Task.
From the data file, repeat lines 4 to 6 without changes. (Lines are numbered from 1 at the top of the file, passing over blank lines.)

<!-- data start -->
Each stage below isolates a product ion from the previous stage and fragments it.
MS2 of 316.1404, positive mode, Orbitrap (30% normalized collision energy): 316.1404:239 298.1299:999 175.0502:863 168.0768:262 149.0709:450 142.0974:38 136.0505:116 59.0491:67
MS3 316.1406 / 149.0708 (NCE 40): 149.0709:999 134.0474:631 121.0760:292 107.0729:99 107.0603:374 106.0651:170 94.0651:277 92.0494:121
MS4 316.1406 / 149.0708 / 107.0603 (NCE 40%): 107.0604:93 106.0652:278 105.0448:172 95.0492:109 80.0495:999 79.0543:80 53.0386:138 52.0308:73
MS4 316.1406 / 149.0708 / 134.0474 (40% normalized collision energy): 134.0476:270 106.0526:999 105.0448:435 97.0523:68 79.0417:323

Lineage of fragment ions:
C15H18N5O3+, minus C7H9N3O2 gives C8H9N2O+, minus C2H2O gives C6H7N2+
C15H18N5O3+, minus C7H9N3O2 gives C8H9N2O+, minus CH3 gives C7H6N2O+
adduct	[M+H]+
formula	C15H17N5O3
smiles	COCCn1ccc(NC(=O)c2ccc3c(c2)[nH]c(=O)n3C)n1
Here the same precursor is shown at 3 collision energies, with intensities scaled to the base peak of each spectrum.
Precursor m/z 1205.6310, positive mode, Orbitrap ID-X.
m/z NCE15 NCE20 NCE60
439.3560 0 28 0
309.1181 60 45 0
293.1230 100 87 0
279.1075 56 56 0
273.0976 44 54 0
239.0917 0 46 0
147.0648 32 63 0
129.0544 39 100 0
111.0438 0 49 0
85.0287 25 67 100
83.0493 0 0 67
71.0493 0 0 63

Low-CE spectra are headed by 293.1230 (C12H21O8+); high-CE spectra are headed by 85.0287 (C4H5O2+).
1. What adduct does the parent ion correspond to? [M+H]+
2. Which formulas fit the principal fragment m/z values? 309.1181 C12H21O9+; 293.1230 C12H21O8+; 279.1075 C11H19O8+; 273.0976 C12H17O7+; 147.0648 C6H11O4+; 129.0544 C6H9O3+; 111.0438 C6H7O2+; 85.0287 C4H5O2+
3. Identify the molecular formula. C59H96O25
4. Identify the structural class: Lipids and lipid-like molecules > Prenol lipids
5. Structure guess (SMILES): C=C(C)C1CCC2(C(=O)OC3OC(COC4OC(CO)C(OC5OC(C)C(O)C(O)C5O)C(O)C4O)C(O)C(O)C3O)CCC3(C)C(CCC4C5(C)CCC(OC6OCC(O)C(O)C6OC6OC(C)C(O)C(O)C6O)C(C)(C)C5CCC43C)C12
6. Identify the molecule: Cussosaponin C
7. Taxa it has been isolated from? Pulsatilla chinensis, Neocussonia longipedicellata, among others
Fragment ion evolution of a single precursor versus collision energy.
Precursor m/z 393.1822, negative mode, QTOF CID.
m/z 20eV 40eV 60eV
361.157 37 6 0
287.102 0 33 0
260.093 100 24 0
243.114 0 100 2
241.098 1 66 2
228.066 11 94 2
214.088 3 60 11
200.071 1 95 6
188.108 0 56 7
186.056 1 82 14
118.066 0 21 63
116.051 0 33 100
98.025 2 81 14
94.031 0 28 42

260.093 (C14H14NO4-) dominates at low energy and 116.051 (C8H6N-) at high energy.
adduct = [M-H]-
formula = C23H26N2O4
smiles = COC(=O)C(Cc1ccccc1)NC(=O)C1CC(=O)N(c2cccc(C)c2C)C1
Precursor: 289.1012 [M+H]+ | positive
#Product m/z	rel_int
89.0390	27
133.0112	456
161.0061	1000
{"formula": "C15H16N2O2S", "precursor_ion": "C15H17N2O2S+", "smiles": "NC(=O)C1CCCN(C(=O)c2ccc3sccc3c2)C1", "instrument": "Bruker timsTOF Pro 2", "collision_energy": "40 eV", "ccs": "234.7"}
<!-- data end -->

MS4 316.1406 / 149.0708 / 107.0603 (NCE 40%): 107.0604:93 106.0652:278 105.0448:172 95.0492:109 80.0495:999 79.0543:80 53.0386:138 52.0308:73
MS4 316.1406 / 149.0708 / 134.0474 (40% normalized collision energy): 134.0476:270 106.0526:999 105.0448:435 97.0523:68 79.0417:323

Lineage of fragment ions: